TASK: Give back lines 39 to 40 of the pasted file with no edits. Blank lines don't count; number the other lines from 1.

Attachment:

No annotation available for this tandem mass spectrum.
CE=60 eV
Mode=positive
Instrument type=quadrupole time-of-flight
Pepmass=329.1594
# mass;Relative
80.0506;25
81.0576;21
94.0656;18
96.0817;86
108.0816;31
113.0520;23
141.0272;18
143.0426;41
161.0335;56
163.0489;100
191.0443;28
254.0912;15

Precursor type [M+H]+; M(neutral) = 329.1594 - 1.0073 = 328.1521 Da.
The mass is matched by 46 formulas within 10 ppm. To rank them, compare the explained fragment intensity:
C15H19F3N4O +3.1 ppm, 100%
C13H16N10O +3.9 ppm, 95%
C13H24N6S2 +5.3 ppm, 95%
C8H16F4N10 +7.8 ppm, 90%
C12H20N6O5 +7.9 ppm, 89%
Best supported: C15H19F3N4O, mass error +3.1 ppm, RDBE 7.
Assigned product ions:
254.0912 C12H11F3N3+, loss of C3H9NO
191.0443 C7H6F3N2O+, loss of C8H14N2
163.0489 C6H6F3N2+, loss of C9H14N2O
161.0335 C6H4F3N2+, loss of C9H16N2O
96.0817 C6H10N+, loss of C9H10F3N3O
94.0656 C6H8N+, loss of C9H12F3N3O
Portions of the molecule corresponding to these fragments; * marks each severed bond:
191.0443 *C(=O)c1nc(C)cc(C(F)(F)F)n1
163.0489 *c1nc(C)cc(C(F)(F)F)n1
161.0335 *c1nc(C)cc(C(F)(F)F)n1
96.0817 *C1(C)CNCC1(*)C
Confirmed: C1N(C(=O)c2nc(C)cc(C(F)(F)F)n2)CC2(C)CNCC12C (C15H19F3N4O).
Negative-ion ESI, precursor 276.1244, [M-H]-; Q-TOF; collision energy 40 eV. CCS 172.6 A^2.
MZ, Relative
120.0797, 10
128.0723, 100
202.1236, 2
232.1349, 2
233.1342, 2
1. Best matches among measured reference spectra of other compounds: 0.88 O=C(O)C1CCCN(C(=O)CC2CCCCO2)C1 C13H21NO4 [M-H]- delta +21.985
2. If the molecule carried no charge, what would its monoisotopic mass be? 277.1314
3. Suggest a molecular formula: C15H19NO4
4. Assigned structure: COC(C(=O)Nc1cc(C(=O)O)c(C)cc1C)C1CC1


Confirmed: C1N(C(=O)c2nc(C)cc(C(F)(F)F)n2)CC2(C)CNCC12C (C15H19F3N4O).
Negative-ion ESI, precursor 276.1244, [M-H]-; Q-TOF; collision energy 40 eV. CCS 172.6 A^2.